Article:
2. Add seafood in the order it takes to be cooked properly. In other words, if your stew needs four different kinds of seafood added before pick-up that take a range of one to four minutes to cook properly, they need to be added to the simmering stew base in the reverse order at the right times and not all at once, which would result in some being over- or under-cooked.
3. Add the volatile and fleeting flavors last and ship it! Tender herbs, delicately flavored finishing oils, crispy garnishes, and brightly colored microgreens don’t get better when you add them to hot liquids, so make sure you see the whites of the server’s eyes before you add them and then chase them out of the kitchen!
Abide by this simple (not always easy) method and your seafood stews will be hot, fresh, perfectly cooked, maxed out with flavor, and mind-blowingly delicious!
A Word about Cross-Utilization
If you already have excess fish or shellfish on hand, seafood stews are the perfect way to improve food cost. For instance, lobster shells, tomalley, roe, and offal can all be used to make a rich and flavorful stock that can then be used to make a classic lobster bisque or lobster-based stew. If you prepped ten orders of fish for service and only sell eight, break down the remaining two and use them along with other fresh or frozen seafood products to create another ten orders of seafood stew.
By utilizing finfish trim like tail meat, belly, or shoulder that doesn’t necessarily lend itself to tidy entrée portions, you maximize product utilization. Using every ounce of product is cost effective and profit producing, not to mention waste reducing.
Choose Your Stew
Everybody does their seafood stew a little different, and it’s usually based on the traditional preparations of a given region or your own personal experience. Either way, you can never go wrong with the classics, whether they’re favorites from San Francisco or Tuscany.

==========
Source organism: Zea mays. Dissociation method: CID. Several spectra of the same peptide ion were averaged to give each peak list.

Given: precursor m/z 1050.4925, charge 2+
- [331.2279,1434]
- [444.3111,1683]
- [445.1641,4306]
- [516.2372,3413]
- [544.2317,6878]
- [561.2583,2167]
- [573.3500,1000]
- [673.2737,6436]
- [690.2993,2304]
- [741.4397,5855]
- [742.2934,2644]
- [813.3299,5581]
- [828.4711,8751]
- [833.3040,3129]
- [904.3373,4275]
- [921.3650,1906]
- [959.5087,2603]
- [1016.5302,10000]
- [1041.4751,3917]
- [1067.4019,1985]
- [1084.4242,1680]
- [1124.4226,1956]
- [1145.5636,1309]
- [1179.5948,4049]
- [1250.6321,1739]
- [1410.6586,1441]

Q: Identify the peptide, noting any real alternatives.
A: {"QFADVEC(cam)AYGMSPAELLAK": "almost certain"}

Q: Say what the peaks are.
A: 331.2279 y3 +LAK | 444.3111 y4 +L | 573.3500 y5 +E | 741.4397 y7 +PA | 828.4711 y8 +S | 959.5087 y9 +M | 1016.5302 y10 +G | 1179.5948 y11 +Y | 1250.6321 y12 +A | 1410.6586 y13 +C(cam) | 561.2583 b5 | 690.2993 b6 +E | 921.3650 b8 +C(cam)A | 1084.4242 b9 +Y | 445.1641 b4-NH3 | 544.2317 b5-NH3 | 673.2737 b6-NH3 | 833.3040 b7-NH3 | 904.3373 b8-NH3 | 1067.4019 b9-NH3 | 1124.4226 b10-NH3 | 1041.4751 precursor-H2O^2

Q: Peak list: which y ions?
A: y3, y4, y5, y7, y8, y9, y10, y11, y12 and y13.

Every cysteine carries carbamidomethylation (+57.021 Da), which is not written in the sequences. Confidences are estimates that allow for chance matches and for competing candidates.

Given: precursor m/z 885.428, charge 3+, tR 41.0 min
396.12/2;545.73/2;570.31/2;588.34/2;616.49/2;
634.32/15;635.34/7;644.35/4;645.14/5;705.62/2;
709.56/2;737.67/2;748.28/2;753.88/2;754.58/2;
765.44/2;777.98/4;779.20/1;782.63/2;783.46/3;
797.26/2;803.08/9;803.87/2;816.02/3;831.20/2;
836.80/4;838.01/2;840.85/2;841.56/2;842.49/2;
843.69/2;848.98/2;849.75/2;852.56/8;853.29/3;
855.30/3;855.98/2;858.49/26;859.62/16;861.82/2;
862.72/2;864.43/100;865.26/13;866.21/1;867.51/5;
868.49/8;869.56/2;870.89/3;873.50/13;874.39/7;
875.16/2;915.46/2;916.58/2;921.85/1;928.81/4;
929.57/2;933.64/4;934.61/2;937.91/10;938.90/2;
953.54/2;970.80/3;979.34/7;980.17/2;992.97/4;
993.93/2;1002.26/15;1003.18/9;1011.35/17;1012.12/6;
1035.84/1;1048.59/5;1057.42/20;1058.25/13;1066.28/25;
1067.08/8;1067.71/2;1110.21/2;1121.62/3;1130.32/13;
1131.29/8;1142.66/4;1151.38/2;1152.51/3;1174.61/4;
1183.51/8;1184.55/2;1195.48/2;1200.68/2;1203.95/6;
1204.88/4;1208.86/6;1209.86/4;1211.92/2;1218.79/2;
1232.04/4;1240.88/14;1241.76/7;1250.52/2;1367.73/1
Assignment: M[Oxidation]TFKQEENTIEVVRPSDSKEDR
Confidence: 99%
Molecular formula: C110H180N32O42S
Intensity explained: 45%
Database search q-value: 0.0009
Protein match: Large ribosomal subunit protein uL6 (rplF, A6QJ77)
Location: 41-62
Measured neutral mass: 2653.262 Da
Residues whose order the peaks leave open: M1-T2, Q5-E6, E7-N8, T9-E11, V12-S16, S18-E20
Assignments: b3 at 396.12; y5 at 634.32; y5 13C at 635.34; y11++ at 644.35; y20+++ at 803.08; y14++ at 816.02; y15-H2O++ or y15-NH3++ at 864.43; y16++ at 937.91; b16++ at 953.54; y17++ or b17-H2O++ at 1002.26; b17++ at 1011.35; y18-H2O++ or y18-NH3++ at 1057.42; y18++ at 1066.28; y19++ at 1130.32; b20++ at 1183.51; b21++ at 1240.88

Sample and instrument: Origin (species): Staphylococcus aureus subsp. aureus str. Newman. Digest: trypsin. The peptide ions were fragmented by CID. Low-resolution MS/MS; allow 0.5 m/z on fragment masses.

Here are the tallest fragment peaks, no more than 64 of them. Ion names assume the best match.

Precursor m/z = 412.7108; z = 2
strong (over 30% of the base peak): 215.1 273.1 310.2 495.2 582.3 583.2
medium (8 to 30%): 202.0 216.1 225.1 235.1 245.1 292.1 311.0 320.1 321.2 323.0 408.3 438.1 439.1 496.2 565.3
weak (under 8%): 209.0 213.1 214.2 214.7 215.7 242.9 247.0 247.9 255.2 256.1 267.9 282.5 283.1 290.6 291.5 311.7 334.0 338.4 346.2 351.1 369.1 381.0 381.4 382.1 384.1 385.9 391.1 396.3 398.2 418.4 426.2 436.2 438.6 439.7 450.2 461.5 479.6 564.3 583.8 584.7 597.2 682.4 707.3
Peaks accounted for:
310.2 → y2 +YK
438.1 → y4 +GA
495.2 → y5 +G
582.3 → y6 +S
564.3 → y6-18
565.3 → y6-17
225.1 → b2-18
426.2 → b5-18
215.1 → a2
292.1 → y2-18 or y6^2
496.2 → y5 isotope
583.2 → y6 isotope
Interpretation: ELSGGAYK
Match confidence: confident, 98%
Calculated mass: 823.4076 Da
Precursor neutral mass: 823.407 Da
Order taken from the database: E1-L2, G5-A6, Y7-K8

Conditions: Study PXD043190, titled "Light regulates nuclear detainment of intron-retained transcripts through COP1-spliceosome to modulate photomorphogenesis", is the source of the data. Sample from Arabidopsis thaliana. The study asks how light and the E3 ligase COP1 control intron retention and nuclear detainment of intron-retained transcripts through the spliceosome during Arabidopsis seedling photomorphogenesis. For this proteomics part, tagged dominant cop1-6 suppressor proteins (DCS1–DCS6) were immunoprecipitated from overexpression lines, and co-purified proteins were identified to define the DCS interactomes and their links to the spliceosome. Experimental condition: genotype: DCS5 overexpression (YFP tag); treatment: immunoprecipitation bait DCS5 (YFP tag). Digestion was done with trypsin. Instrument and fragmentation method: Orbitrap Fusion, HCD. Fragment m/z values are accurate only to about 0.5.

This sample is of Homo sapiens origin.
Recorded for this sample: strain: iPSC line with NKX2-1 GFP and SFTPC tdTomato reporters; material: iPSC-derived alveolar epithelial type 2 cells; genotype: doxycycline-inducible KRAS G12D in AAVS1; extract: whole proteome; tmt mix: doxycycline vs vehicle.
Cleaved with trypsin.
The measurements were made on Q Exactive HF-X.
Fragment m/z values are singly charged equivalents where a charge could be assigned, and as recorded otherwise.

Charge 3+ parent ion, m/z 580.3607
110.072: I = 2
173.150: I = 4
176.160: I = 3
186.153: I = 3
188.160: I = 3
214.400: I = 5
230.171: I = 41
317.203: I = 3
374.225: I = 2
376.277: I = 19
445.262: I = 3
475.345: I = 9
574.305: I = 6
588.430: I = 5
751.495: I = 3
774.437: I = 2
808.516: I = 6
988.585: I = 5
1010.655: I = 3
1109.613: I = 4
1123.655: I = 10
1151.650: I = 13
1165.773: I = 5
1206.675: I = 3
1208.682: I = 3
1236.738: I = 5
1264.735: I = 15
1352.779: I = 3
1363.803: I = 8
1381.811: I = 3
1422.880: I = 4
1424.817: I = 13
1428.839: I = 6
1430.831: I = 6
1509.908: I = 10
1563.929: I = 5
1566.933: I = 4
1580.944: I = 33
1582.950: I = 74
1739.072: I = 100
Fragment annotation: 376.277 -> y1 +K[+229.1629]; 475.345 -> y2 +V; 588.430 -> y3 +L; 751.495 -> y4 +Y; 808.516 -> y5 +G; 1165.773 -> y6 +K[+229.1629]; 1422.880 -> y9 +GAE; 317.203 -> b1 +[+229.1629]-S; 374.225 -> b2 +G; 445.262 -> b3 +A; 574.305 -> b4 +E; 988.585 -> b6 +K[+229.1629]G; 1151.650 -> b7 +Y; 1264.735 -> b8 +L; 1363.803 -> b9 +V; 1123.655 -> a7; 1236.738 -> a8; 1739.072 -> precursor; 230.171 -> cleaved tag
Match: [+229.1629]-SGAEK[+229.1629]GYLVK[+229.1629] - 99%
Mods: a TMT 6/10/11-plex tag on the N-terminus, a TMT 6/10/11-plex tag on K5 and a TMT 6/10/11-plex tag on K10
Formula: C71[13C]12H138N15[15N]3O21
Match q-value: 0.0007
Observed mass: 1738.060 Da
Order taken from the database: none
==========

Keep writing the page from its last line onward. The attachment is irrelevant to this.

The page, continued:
Originating in San Francisco, Cioppino is a tomato-based seafood stew invented by fishermen in the 1800’s who used seafood leftover from the day’s catch to prepare their meals. Brimming with the catch of the day, cioppino contains regional ingredients such as Dungeness crab from the west coast or Maine lobsters complemented by ripe and sweet tomatoes, white wine, and
garlic. No matter where it’s being served, cioppino guarantees a vast array of seafood including mussels, clams, crab legs, scallops, halibut, or shrimp, and firm-fleshed white fish, which is a constant in cioppino.
Bouillabaisse is a seafood stew that was first prepared in the French port city of Marseilles. The term bouillabaisse comes from a compound of two verbs corresponding to “boil-abase.” The differentiation between cioppino and bouillabaisse is the addition of saffron and a white broth base. The unique flavor of this highly favored stew stems from various vegetables, herbs, and spices such as tomatoes, onions, leeks, garlic, fennel, orange peel, and bay leaves. Bouillabaisse was initially prepared with Mediterranean fish, but typically contains a variety of seafood such as cod, halibut, snapper, shrimp, and occasionally scorpion fish, conger, or red mullet.
Created in 1500 by fisherman in Livorno, Italy, cacciuco is a spicy Tuscan seafood stew traditionally comprised of fish that are considered “bottom of the boat.” Cacciuco’s unique medley of seafood includes mussels, squid, octopus, prawns, shrimp, and clams. Octopus is on the rise in culinary trends, so take advantage and prepare cacciuco with octopus and sustainable alternatives such as lobster or yellowtail. Must-have ingredients to prepare cacciuco are garlic, red pepper flakes, and red wine vinegar.
This traditional Jamaican stew consists of fish, mainly mackerel, coconut milk, tomato, and onion, and is an excellent way to incorporate trending tropical flavors with an island feel onto your menu to attract curious diners, especially Millennials. Mackerel’s qualities like its tender texture and abundant fish oils create the perfect component to showcase in a stew. Rundown is commonly served with dumplings, boiled bananas, or rice for added thickness and flavor. SEE OUR RECIPE HERE!
The key to creating this traditional Brazilian seafood stew is its distinct foundation. Moqueca has a base of African palm oil and coconut milk that’s often paired with a hot sauce made from malagueta peppers. Lobster, shrimp, and fish such as cod or snapper are the main seafood ingredients. Other necessary elements include onions, tomatoes, garlic, and cilantro. Moqueca is frequently served with farofa (toasted manioc flour) and pirão (polenta-like and prepared with manioc flour) and served over rice. Traditionally served in a clay pot, moqueca provides ample opportunity to utilize creative serving ware for a cool presentation.